We all want to learn the secret of how to be successful. And while some of us will be, others won’t. There’s a lot of debate about what creates the road to success.
It’s perseverance, working hard, and being focused and motivated, no doubt. But can success come from knowing when to walk away and take a vacation? There’s plenty of evidence concluding that people who travel frequently tend to be rather successful. Here’s why.
1. Fear of the unknown drives your ambition.
Travelling helps you acquire skills naturally while building your character.
When you travel, you learn to take action and accept challenges. You also learn creative ways to adapt to change and use your resources wisely. All of these behaviours lie at very core of achieving success in business and inspire innovation and creativity.
2. Trying something new can expand your horizons.
So many of us go to the same desk in the same office and work on the same computer each day. It’s comfortable. But sometimes we can learn a lot and think more when we leave the familiar and see new things.
We may leave with some new ideas. Embracing change can help us in all areas of our lives.
3. You’ll always see the big picture.
When we don’t take time away from work, it’s easy to get caught up in the immediate pressures of the day to day. A little time away, even if it’s just a long weekend, can create the psychological distance to make it easy to see what really matters.
Reconnecting with what really matters in your work will make you better at prioritizing.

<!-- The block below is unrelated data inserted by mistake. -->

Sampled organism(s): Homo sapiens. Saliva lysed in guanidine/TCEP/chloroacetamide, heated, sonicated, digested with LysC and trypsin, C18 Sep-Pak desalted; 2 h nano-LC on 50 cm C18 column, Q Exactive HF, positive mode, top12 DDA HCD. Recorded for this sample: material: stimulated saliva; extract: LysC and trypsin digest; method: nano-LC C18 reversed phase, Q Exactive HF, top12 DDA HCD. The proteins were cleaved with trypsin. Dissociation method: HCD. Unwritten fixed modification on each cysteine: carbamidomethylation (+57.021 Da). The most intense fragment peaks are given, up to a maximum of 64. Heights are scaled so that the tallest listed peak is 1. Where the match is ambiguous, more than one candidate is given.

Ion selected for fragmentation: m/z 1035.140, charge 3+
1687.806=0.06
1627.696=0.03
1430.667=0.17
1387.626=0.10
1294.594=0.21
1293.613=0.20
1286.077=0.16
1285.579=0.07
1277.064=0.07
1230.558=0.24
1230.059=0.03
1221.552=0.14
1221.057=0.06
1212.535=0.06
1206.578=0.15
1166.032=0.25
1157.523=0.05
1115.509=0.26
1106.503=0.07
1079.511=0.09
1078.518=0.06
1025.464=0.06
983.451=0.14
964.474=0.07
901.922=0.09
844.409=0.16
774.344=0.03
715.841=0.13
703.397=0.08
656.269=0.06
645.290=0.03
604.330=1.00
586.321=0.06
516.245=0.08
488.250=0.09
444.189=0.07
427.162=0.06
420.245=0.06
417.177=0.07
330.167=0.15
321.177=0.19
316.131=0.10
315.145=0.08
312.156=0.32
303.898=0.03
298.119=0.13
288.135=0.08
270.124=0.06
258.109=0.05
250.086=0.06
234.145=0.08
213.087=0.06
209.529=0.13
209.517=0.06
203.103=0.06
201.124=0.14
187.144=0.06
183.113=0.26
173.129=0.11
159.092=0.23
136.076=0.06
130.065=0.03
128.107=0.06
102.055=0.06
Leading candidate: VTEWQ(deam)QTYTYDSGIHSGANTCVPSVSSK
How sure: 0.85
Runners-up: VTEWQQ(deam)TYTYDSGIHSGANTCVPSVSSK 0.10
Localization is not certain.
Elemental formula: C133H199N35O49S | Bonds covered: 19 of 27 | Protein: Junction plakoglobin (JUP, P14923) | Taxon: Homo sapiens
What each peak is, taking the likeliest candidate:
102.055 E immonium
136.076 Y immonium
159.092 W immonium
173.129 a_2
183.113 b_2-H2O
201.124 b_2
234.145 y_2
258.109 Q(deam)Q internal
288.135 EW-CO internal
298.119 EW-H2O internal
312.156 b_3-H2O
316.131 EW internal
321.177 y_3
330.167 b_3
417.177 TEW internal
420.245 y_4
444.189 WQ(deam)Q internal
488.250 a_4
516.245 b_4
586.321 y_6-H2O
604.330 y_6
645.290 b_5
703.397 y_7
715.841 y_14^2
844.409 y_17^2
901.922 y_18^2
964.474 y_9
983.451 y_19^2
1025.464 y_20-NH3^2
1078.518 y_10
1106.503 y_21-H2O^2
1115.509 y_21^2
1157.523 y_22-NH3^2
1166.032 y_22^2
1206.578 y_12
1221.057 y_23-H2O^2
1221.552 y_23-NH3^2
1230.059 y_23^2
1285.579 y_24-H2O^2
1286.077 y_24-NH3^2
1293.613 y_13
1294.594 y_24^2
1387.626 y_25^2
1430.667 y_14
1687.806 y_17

4. Vacations improve your overall health.
“Stress accumulation increases our risk for almost every disease. Disease and poor health affect the ability to consistently maintain personal and professional goals. Vacations can decrease anxiety levels and boost metabolism. Not only do vacations impact our health, but they also promote creativity, allow time to recharge, and boost positivity, increasing productivity in the long run,” says Jessie Gill, a holistic nurse.
There’s a beautiful world out there waiting to be explored.
5. Travelling brings a higher level of perspective.
“Each time I come back from a trip, I feel as if I’ve learned something new and enhanced my know-how or perspective on how the world really works. The world is huge in terms of opportunities to contribute and learn, and isn’t big in terms of physical reach,” says Jason Ma, chief mentor at ThreeEQ, a firm that advises CEOs and execs for success.
He continues, “Family is my first priority, but I must say that travelling, during which I’m with myself, does offer space for me to reflect, clear my head a bit, and refresh. I find that it can actually aid in relationships if we view it as an opportunity to miss each other.”
6. Networking helps you establish influence and respect.
Sharon Schweitzer tells the story of a CEO of a consulting firm who was sent to Myanmar on a major multi-year assignment. From 1962 to 2011, Myanmar was a nation run by a military dictatorship. This might have suggested to the CEO that the country’s culture puts processes before people. Quickly, however, he learned that the opposite is true.
Over time, the CEO nurtured an infinitely important circle of connections in government and business communities. On one occasion, after meeting a certain Thai sugar exporter, he introduced the exporter to numerous higher-ups in State Ministries across the country.
The network led to success for all. This CEO is an example of how you can establish valuable relationships without resorting to gamesmanship, let alone bribery or corruption. As another CEO once said to her, “You will likely need to invest in relationships over a period of several years before expecting anything to be signed, sealed, and delivered.”